Dear Sahimeh, welcome! And you are already helping me and yourself in learning English by writing a comment. Keep reading, I hope you will find our communication helpful :) Best wishes!
Dear Van, thank you for the encouragement! I once intended to read the Chinese translation of the Jane Austen Club but never finished it. I think of two reasons:1) everyone has their Jane Austen Club story so I was always interrupted by my own story and could not continue within the book 2) the Chinese translation was not good enough. Both reasons make me feel more determined to learn English well, because there seems to be something always untranslatable from one to another, language or life story.
Thank you Mateo! I am actually writing a long story for my writing course at Heidelberg University and enjoy it very much. But I’ve never thought about making writing a formal career. Not only because I’m far from good, but also that it would be so stressful considering the commercial side…Anyway I will never stop writing, that’s for sure : )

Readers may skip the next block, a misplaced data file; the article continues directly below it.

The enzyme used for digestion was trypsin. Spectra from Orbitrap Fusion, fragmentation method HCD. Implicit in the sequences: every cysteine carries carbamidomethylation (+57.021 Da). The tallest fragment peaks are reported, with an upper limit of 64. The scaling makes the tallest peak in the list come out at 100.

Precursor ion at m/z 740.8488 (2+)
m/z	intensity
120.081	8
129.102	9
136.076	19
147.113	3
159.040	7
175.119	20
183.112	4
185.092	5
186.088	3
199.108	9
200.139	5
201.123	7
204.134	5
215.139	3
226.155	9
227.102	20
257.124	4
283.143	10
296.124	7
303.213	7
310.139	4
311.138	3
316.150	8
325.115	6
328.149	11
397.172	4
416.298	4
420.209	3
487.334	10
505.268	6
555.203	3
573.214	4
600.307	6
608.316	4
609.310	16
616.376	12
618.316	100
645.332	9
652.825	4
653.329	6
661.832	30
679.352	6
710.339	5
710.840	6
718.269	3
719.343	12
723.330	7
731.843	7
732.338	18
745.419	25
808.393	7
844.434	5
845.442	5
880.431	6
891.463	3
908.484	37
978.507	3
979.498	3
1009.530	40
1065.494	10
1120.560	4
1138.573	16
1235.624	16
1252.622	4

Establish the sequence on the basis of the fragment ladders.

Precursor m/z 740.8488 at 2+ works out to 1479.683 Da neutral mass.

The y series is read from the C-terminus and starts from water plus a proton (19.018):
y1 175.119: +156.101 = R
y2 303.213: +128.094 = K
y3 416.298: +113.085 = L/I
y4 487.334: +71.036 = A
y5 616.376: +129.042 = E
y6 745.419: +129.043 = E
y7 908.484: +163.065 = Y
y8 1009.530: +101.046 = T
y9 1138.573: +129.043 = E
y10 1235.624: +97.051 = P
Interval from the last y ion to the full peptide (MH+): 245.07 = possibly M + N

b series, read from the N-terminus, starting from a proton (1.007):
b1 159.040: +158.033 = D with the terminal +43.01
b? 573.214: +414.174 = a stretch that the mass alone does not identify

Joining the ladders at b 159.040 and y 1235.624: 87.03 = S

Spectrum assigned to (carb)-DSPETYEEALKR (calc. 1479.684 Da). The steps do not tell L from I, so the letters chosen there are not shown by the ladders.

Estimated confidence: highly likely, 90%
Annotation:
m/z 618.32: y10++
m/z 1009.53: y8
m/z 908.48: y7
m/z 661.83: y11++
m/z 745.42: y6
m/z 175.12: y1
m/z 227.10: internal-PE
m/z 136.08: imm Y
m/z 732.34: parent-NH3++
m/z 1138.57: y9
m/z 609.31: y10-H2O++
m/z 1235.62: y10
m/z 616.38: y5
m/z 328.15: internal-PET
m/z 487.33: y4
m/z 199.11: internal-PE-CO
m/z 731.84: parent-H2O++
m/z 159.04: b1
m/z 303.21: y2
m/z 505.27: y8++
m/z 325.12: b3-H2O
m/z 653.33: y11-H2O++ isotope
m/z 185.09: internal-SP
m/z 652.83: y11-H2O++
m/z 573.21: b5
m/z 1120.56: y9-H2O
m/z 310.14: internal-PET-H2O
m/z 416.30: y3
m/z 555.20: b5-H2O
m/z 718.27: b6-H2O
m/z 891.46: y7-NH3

Well, Silvia, the reason is dull. There was a girl who had the same first and last names as mine in my class, (this situation is common in China) so it caused huge inconvenience for everyone. Then my dad decided to give me a new name. He happened to like the anchorwoman I mentioned, who had the name of “Lu”(of course with a different family name). And there was my new name:)
Dear Vladimir, I wish I could be like Jack London, but mentally and physically I CAN’T. I am definitely the latter type: I write when I feel like it. I do have an idea in mind when I start an piece of writing, but usually the idea gets lost and distracted by something else that comes along the way, and the piece ends up being something different or even opposite! I wanted to write about the house I’m living when I started the “A world of words” entry, but see, it apparently went far away… But life is so much more interesting with a wandering mind, ha: ) There is little chance I will be a professional writer, but if I ever publish anything, then the name of the author will be JIN LU. Always, I promise you.